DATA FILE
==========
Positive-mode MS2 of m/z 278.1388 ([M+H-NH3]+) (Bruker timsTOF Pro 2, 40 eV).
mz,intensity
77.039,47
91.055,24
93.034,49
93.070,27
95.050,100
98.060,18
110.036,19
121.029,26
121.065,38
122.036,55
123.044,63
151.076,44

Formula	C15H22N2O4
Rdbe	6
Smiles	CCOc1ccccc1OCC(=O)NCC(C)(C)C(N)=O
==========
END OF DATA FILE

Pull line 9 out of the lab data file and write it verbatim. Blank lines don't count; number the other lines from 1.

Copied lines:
110.036,19